What we do know is that there is almost 4bil. people worldwide that use the internet on a computer, and over 5bil. use it on their mobile phones.. That’s a lot of opportunities to communicate, educate, and connect with your current audience, or a new audience.. But wouldn’t it be great if you knew that the audience you were communicating with actually cared, and wanted to know about our ideas and buy it-use it-share it..?


That’s where the power of data comes into play.


With great data – comes great responsibility. The responsibility to target your audience, and give them what they want. A ‘casting the net’ approach can have a wide reach, lots of eyes or ears on your content and high reach numbers – but narrowing down the scope of who you want to talk to by what they’re actually looking for can see engagement go through the roof.


So, how do we track all this information, and what tools, tips and tricks can we apply to our own content that will move the needle on the way we communicate with our audience?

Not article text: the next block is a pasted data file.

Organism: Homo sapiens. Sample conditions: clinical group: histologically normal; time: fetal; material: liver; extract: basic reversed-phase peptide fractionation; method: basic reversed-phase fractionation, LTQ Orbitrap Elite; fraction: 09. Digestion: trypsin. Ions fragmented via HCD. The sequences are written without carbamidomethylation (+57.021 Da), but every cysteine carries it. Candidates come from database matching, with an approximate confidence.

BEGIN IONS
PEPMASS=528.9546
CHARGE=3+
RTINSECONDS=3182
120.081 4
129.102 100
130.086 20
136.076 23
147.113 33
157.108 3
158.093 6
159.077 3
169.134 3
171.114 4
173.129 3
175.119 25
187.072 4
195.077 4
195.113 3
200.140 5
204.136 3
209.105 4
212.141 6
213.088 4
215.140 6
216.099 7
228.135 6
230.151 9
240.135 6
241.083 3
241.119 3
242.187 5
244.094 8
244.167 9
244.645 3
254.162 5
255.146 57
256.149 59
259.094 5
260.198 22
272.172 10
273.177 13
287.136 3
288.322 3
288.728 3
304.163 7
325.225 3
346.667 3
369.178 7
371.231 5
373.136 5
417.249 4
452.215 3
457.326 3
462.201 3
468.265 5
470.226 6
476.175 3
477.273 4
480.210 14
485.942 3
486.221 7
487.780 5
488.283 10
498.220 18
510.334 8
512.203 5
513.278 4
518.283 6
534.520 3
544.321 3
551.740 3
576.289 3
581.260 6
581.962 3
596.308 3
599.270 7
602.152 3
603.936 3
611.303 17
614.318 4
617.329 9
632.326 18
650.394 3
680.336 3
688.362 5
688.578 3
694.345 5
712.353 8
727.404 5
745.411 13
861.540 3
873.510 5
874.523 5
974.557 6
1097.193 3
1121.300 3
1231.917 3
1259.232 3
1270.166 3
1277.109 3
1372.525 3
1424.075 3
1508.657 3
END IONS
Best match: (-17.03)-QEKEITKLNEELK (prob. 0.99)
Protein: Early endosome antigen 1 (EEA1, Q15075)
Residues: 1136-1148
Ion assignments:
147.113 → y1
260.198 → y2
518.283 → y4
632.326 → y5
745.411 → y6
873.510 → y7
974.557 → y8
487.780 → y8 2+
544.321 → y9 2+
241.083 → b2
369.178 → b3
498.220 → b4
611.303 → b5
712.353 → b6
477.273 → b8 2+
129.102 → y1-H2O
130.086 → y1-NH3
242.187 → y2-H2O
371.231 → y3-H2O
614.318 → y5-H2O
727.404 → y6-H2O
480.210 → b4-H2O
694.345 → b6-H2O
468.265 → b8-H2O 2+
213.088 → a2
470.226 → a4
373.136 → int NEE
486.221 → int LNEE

As the Global Consultant for We Are Social, and a lecturer and mentor in the digital marketing space, guest Simon Kemp will help us understand our highest-value opportunities and challenges, and how you can strategise to focus on these points and really make your mark.


Newsmodo CEO Rakhal Ebeli discusses how to start thinking big data to maximise the true value of digital marketing through brand storytelling that engages and delights.



Subscribe on: iTunes | TuneIn | or an RSS feed of your choice!


Download the episode here


In this episode:

  • Using data to provide value
  • Quality over quantity
  • How to measure brand value


About the guest:

Simon Kemp is a marketing strategist that specialises in the future of all things digital as well as the Founder of Kepios. He’s written books, videos, reports, made videos and worked with some big brands that has earned him the title of one of the Most Influential Digital Marketers. 

Outside of work, he’s a music producer and DJ; also organising various social events, including tasting events for the Singapore Whisky Society, and the hugely popular #SataySocial street-food nights.